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tekn50

Wheat and IPA conditions time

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I have read on here, that IPA and Wheat beers are better when they are young.  My question is how young?  3 weeks or 4, I have found that most of my beer has tasted it best at 8 weeks in the bottle.  This is the first time I have made either of these.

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A lot depends on the recipe and the ABV, but I usually am drinking my IPAs and wheats by the third week, though YMMV.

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Same with me.  The IPA I made, I was drinking at 3 weeks and wished I had started a week earlier.  My wheats are good at 4 (Deluxe Bavarian Weissbier), but they don't get worse as they get older - not like they sit for months or anything.  Next batch I do, I'll try a 3 week old bottle.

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I drink them as soon as they have carbonation. No conditioning time. Especially IPAs.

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If you're drying hopping something think to be consuming rather quickly or what's the point.

 

Some RIS' and barleywines are dry-hopped. Those condition for months and can age for years.

 

 :)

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Only light, friendly conversation going on here, Bill.

 

  :)

 

If something like a barleywine is dry-hopped, and over time loses 80% of the hops' viability, that's still 20% that it wouldn't have had it not been dry-hopped. Plus, hops have other characteristics beyond just the aroma & flavour - don't forget they are naturally anti-bacterial as well.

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Yeah hard to get upset about beer, unless someone spills mine or the waitress takes my glass with the last sip I was saving.. grrr.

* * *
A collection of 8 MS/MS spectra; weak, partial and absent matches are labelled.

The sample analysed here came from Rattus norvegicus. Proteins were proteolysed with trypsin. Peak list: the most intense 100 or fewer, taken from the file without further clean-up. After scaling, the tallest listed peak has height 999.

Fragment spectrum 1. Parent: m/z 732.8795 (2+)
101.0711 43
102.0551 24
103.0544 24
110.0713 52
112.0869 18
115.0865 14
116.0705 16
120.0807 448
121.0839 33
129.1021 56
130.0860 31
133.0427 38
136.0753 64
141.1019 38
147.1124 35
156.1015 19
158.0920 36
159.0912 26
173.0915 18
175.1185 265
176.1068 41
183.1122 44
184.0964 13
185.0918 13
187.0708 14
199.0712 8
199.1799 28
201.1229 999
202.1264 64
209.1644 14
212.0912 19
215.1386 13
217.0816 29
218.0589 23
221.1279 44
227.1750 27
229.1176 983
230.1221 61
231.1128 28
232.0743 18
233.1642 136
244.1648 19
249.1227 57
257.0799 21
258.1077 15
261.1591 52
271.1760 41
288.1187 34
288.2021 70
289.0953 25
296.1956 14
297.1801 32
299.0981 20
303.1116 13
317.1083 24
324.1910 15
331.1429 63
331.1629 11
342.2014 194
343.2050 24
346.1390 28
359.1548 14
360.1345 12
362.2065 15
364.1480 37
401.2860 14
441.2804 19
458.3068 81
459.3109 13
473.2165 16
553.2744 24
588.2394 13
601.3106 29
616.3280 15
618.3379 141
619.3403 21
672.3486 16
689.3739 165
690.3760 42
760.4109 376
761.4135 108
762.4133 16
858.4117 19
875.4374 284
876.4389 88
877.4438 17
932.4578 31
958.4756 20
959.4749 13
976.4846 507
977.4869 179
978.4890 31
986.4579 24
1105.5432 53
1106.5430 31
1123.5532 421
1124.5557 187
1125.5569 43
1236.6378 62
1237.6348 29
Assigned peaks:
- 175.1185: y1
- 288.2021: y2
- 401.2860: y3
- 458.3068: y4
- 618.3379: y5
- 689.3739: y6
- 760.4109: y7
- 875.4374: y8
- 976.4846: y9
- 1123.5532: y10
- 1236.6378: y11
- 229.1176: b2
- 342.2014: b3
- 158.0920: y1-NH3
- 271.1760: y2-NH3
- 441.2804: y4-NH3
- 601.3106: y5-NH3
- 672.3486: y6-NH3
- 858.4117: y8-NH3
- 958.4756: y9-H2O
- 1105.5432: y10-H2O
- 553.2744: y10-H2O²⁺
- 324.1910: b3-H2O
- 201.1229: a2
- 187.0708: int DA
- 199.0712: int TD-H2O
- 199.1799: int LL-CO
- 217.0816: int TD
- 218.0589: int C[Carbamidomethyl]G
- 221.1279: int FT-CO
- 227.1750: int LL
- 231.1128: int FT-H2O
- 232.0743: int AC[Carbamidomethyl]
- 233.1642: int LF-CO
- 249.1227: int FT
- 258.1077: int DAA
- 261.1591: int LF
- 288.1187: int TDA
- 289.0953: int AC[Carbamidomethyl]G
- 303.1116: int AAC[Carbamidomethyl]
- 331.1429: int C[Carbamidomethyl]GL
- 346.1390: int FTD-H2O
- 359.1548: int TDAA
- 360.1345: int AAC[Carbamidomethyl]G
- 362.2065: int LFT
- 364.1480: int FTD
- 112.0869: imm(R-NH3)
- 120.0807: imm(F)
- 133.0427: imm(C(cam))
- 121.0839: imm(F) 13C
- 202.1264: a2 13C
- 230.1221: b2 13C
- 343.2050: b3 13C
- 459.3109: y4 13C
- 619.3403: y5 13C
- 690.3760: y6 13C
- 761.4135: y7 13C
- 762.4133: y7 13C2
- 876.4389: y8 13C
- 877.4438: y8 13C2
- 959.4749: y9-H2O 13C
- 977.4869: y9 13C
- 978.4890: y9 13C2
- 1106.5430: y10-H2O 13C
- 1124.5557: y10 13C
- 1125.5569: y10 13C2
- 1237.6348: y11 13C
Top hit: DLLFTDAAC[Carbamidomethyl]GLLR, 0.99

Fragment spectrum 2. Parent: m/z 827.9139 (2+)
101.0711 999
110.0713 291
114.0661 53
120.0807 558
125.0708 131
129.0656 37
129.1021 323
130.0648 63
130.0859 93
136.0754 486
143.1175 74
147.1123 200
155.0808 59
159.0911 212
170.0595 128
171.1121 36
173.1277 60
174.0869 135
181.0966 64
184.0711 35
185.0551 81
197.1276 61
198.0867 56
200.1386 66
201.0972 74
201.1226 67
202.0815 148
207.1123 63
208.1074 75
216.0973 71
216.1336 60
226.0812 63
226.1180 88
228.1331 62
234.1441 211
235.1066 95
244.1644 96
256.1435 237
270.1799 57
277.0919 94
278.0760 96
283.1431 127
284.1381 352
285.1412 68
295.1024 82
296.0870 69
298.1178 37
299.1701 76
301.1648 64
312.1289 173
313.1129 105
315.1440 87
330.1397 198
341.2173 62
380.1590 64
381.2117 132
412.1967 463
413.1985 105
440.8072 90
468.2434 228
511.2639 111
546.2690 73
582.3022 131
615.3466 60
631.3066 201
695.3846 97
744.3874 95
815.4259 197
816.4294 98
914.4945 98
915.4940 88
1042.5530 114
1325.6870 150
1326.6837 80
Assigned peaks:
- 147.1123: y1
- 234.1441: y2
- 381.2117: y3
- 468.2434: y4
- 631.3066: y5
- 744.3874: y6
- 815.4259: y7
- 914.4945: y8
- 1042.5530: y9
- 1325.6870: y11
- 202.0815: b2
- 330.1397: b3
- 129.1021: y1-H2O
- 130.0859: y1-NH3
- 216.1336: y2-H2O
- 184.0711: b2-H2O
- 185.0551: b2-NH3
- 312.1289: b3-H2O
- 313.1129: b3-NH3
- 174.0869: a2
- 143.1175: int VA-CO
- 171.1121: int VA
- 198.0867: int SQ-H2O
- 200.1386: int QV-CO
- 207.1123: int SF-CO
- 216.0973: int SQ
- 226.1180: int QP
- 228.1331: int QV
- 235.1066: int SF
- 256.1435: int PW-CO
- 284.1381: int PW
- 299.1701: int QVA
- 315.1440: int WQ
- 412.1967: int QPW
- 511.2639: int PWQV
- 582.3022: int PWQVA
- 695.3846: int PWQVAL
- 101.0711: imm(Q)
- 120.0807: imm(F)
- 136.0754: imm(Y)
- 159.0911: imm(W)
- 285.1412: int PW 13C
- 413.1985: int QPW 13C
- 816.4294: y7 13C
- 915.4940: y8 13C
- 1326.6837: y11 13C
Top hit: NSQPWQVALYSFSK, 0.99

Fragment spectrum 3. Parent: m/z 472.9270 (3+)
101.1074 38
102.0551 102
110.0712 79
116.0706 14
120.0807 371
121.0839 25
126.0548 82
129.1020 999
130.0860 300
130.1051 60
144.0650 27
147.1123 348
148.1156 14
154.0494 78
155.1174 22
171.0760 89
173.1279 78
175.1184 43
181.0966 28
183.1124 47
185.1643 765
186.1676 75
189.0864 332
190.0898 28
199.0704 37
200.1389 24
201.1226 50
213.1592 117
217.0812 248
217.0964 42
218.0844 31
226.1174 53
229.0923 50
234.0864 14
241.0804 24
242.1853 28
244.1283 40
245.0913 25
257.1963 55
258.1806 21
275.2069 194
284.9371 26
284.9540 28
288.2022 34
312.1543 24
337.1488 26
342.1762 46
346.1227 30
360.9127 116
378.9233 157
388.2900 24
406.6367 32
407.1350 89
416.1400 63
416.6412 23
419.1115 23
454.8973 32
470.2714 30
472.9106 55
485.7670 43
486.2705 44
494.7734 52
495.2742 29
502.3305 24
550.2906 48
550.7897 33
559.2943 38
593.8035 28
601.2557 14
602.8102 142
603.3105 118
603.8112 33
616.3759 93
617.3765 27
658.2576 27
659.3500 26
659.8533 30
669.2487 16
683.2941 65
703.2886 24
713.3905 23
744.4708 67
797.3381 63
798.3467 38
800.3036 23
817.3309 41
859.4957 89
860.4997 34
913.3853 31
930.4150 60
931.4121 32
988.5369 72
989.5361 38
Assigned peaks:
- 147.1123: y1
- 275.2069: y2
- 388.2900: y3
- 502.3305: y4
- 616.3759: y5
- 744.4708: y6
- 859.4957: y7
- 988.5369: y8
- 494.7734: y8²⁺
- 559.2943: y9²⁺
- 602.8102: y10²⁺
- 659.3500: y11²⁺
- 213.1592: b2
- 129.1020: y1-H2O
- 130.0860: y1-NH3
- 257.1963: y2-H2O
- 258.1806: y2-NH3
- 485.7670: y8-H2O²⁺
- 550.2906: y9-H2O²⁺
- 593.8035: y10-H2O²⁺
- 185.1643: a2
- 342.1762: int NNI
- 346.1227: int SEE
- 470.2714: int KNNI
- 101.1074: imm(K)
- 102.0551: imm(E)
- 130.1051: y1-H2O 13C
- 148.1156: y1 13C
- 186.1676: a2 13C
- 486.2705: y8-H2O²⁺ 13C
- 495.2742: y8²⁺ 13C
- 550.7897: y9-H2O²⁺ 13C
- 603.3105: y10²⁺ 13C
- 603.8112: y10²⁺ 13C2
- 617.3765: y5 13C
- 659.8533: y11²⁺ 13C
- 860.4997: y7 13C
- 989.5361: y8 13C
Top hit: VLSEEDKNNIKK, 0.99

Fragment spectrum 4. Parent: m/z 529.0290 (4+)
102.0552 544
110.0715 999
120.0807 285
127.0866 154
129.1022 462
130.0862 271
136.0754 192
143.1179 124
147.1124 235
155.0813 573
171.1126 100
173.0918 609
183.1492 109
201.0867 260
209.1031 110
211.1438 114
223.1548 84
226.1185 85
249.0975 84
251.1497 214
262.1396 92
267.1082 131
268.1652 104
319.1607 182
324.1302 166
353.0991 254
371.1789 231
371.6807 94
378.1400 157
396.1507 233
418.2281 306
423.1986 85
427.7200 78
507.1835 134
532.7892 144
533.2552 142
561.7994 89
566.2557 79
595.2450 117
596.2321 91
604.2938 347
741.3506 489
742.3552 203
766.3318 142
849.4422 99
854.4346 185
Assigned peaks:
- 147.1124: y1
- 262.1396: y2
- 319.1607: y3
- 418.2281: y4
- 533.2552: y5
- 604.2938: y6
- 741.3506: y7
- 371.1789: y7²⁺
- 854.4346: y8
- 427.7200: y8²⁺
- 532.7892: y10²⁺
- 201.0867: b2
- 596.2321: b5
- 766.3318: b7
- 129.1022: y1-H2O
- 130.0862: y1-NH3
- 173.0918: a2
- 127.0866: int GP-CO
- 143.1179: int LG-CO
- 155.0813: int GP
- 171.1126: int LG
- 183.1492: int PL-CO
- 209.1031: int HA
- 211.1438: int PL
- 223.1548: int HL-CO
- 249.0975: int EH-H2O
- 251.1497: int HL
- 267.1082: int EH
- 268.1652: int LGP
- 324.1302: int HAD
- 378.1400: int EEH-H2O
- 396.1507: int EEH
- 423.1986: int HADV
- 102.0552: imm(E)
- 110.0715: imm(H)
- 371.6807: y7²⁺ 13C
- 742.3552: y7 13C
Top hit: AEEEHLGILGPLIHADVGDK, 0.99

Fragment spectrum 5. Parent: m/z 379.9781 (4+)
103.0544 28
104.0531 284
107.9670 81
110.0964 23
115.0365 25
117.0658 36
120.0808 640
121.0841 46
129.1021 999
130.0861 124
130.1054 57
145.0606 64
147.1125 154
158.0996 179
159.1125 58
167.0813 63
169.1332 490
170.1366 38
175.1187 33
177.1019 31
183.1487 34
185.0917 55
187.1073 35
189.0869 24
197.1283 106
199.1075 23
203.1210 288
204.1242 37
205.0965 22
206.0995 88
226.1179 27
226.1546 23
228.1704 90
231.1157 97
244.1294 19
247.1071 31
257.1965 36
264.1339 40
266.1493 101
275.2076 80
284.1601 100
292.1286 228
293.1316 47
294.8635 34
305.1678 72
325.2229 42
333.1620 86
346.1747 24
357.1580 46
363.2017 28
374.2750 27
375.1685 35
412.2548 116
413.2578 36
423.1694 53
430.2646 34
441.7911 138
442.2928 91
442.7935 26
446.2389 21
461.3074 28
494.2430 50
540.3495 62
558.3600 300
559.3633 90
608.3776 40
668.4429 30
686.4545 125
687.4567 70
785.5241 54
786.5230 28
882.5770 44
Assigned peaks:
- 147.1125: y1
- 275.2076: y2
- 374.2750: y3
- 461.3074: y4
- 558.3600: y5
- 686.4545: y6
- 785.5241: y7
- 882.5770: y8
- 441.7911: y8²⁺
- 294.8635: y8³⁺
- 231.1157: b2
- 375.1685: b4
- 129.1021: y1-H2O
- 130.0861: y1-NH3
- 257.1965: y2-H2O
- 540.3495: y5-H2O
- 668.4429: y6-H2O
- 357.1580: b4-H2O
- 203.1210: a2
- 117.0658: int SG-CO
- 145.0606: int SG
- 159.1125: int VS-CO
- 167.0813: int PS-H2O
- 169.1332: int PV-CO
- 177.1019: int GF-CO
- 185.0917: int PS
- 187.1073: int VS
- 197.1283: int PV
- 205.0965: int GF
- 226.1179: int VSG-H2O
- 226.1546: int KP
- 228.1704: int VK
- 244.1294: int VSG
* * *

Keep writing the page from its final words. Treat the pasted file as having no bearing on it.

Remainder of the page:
You can get those other characteristics from the boil though.  From the batches I've dry-hopped and aged i've noticed the dry hop aroma quality completely disappear after 6 months.  So I'm no longer dry hopping anything I'm aging for long periods of time as it appears to be a waste of money imho.  I will still do my bitter and favor boils though.

 

I'm doing a whole leaf dry hop right now and I can't wait to test this again  ;).

 

Interesting dry-hop technique here...

http://handsonbrewing.com/brewers-reference/process/dry-hopping-the-proper-way/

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Thank you for the replies.  I have tried one of each now.  The Orange Wheat  needs another week, but the amped up Diablo  is ready.  I put 3 bottles of the IPA in the fridge.  They are both at 3 weeks in the bottle, conditioning at 68 degrees.  These are the two best beers I have made yet.  Most of the ones I have made were ok to good.  But these two have just turned out great.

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I guess I should brew just the Diablo plain, then... I tried my sample-bottle of my Helluva IPA (Diablo with a little DME and some steeping grains) and while the "bottling sample" tasted excellent, 10 days carb/conditioning showed me that it is a rather mediocre brew. Not bad, but nothing to be proud of, unfortunately. I'll let these go for three weeks total and see if it improves.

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I added 1 lb of Pilsen light DME and an oz of Galaxy Hops to Diablo.  It was one of the better beers I've made and was better younger than older.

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I added a half pound of light pilsen dme.  Then did a 20 min boil with .25oz each of Cascade, Columbus, and Centennial.  With another .25 oz of Cascade at flame out, and dry hopped with a half oz of Columbus.